All known living things depend on 6 major elements: carbon, hydrogen, nitrogen, oxygen, sulfur and phosphorus. Although scientists have previously found many cases of other elements substituting for one another in living organisms, they hadn't yet found evidence of a major element substitution.
A team led by Dr. Felisa Wolfe-Simon, a NASA astrobiology research fellow in residence at the U.S. Geological Survey in Menlo Park, California, set out to see if they could isolate bacteria that can use arsenic instead of phosphorus. Arsenic lies directly below phosphorus on the periodic table. The 2 elements have a similar charge and atomic radius. Arsenic is so toxic becase the metabolic pathways that use phosphate—the most common biological form of phosphorus, in which it's bound to 4 oxygen atoms—often can't distinguish it from arsenate, in which arsenic is bound to 4 oxygen atoms. Arsenate substitution in these pathways can disable normal metabolic reactions.
The researchers turned to Mono Lake in eastern California, which has high levels of arsenic in its water. They used lake sediments to inoculate an artificial medium with everything normally required for growth except added phosphate. Gradually, the scientists added higher amounts of arsenate. Their work was supported by NASA, the U.S. Department of Energy and NIH's National Center for Research Resources (NCRR).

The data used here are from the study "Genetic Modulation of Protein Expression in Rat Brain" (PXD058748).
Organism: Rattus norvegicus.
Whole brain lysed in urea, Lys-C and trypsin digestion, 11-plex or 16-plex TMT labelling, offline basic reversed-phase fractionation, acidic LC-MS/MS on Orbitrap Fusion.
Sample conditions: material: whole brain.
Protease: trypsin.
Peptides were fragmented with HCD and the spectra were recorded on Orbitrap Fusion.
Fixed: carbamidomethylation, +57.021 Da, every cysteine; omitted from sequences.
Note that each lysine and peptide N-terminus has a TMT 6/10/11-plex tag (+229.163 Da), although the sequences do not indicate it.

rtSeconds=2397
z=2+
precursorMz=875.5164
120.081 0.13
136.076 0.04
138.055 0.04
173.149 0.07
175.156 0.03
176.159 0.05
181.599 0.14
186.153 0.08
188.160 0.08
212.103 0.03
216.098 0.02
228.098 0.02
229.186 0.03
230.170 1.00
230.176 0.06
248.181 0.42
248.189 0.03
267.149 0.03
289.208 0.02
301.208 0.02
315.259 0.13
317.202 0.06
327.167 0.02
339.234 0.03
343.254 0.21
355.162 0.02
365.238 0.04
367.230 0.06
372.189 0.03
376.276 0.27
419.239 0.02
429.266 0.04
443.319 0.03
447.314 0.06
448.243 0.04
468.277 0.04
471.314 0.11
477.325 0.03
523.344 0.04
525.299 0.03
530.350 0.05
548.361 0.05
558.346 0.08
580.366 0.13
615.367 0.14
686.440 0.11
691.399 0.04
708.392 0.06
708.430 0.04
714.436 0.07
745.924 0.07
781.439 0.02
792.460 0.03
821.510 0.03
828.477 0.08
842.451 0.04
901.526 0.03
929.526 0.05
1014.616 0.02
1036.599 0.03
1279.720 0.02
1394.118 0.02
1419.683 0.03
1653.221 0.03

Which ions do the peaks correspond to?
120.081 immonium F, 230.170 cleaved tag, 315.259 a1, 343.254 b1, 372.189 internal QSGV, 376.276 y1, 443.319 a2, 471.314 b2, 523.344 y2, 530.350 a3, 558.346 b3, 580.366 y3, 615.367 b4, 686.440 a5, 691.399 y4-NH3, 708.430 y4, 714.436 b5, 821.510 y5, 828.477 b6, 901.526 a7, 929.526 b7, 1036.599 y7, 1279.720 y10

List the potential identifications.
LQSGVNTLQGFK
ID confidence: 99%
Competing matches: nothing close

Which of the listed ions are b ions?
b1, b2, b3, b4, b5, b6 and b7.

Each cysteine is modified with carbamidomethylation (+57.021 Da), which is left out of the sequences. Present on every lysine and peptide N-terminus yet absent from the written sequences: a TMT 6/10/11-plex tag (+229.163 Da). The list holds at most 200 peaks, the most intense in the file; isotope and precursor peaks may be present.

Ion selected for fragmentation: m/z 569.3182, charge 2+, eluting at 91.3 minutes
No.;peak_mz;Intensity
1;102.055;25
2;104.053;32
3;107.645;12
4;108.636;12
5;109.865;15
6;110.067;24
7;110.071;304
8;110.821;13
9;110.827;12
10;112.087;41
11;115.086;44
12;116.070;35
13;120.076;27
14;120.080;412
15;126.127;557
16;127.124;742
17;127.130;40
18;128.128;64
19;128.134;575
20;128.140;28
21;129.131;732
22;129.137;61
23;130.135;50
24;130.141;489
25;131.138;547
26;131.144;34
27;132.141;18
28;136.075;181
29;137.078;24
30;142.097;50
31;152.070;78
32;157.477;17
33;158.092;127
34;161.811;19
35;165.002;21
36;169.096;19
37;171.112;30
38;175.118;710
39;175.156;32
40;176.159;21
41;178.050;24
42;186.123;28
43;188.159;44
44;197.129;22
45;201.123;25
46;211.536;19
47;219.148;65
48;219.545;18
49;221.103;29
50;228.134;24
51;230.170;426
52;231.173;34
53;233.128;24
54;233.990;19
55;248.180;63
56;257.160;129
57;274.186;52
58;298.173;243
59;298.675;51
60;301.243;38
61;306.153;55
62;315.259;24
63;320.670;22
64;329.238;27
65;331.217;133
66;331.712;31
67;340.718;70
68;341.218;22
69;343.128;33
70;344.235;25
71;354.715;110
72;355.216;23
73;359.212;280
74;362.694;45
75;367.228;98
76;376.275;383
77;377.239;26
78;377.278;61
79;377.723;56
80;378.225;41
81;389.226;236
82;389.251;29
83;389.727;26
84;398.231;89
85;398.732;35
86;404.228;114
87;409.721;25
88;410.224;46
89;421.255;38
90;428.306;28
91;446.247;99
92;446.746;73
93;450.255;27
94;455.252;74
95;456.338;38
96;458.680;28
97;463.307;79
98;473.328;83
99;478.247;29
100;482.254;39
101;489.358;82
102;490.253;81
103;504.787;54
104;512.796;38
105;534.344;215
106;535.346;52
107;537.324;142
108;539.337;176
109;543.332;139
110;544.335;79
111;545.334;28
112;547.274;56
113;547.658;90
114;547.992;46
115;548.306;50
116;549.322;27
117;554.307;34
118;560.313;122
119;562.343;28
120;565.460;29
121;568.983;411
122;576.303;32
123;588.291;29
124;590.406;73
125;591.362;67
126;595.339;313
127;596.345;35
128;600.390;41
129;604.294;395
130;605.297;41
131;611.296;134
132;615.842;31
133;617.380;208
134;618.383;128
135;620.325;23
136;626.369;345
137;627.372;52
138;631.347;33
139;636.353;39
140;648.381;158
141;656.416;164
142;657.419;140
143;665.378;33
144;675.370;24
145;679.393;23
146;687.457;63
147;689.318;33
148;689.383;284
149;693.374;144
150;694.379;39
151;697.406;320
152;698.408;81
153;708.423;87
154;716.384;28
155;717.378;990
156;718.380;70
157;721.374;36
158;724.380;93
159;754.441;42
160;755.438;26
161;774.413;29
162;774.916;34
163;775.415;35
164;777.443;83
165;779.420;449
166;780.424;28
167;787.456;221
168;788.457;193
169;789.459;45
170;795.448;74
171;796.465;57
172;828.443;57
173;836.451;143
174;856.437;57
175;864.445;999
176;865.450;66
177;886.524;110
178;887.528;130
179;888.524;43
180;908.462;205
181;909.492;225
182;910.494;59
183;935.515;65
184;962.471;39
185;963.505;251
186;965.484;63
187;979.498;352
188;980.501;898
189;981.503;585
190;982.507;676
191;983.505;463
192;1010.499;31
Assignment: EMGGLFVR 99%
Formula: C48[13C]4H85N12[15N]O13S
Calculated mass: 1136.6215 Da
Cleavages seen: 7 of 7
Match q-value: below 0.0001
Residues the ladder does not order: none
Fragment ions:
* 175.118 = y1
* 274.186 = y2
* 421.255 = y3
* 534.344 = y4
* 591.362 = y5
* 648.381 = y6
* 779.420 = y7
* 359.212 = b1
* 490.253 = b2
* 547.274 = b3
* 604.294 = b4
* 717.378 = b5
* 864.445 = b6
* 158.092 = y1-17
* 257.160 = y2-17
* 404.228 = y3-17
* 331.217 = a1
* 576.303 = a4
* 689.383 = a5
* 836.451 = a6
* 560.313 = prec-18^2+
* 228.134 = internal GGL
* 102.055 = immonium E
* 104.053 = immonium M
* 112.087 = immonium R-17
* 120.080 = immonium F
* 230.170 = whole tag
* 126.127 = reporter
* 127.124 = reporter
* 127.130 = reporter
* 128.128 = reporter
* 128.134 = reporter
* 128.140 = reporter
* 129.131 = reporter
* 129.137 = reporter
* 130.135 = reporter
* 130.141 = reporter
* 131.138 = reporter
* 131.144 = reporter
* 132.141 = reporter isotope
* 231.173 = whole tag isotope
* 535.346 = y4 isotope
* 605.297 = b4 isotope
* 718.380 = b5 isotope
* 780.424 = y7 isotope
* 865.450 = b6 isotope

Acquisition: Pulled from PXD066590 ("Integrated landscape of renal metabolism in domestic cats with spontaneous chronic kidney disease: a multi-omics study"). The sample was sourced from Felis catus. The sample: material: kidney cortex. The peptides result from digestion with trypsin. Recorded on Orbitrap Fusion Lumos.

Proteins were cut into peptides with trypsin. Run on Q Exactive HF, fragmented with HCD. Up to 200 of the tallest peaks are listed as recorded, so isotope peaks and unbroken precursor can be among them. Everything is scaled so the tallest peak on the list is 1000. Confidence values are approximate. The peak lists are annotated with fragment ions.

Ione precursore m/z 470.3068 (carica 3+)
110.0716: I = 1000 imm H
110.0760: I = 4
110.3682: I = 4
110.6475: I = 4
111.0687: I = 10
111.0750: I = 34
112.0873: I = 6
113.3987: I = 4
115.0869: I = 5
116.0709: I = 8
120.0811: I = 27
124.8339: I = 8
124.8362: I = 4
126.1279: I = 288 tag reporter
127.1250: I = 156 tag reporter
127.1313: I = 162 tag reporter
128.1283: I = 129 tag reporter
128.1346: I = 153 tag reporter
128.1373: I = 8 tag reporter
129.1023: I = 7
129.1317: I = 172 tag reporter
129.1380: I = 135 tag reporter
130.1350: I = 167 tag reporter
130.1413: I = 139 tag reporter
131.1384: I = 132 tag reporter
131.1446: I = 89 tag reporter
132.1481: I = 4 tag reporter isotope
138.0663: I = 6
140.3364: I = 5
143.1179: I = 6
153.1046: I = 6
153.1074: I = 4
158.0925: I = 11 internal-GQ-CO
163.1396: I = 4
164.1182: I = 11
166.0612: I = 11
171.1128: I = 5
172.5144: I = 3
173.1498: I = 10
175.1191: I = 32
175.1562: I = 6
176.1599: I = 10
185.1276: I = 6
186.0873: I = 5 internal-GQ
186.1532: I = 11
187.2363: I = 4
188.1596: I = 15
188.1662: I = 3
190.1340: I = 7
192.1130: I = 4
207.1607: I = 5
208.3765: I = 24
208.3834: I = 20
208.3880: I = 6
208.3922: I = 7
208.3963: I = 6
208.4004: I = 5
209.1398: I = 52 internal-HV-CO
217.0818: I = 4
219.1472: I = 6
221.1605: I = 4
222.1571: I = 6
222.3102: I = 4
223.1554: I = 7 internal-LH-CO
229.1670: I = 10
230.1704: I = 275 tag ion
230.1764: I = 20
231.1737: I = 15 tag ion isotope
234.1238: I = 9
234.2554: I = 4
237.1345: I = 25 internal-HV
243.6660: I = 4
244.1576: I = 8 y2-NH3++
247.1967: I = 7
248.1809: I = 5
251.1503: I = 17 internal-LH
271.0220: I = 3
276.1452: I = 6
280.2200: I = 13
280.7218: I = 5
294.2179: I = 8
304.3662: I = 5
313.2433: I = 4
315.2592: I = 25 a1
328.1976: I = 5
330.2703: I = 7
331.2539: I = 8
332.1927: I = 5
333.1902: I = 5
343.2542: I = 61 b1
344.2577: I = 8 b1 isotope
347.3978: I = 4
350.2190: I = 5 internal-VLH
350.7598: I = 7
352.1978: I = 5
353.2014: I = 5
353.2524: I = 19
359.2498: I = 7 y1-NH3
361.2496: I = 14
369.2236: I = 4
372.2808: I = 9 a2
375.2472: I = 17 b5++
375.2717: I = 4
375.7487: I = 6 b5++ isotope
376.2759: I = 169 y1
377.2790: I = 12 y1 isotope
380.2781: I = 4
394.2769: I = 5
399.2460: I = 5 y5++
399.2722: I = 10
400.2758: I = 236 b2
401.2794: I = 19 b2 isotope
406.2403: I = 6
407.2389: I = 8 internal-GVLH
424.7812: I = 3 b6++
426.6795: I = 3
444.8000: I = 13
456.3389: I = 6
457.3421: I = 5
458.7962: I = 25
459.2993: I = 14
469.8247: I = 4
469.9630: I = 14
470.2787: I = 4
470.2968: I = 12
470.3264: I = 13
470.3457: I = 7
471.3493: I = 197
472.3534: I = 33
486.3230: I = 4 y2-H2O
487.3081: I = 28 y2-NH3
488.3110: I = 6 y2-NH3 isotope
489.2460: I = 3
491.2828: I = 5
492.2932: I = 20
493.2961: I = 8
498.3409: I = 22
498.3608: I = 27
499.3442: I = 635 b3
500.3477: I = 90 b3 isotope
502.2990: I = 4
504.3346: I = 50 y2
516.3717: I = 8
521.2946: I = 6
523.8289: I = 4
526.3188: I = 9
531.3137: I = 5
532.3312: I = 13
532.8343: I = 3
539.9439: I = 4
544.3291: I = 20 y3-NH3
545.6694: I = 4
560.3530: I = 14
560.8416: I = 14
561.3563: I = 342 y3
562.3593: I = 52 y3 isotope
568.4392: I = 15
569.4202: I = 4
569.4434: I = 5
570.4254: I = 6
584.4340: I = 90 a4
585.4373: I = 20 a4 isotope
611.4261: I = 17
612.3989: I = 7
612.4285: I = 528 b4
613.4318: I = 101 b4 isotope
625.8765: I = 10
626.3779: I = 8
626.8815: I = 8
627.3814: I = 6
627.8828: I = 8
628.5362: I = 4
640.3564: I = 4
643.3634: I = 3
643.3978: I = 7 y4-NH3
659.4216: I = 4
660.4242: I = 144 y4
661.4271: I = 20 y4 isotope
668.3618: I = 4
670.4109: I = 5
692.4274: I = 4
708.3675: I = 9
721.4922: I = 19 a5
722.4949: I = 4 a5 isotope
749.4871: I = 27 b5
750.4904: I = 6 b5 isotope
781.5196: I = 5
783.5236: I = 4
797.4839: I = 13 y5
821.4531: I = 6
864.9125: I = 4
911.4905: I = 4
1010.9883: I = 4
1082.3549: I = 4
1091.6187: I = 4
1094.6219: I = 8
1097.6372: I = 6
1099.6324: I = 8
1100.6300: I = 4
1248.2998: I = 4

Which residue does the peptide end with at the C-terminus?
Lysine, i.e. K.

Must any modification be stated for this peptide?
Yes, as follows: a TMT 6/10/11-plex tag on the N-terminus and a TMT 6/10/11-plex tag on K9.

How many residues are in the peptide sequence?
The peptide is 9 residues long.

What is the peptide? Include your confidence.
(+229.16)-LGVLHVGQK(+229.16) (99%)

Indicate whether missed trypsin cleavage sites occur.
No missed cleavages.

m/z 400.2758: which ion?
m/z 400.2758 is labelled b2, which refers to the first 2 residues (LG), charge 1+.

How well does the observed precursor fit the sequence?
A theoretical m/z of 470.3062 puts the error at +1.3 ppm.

In the online edition of Science on December 2, 2010, the scientists reported the isolation of a bacterium that can live using arsenate. The new strain, identified as GFAJ-1, is a member of the Halomonadaceae family of Gammaproteobacteria. GFAJ-1 grew faster when the researchers added phosphate to the media, but the bacteria could also grow with arsenate instead.
When the scientists added radiolabelled arsenate, they found arsenic associated
with proteins, metabolites, lipids and nucleic acids. To locate arsenic
inside the cells, the researchers used a hair-thin X-ray beam. The
results suggested that arsenic had replaced phosphorus within the bacteria's
cellular material. Further investigation into the types and locations of specific
atoms were consistent with arsenate incorporation into biomolecules including
DNA and proteins.
"We know that some microbes can breathe arsenic, but what we've found is a microbe doing something new—building parts of itself out of arsenic," Wolfe-Simon says. "If something here on Earth can do something so unexpected, what else can life do that we haven't seen yet?"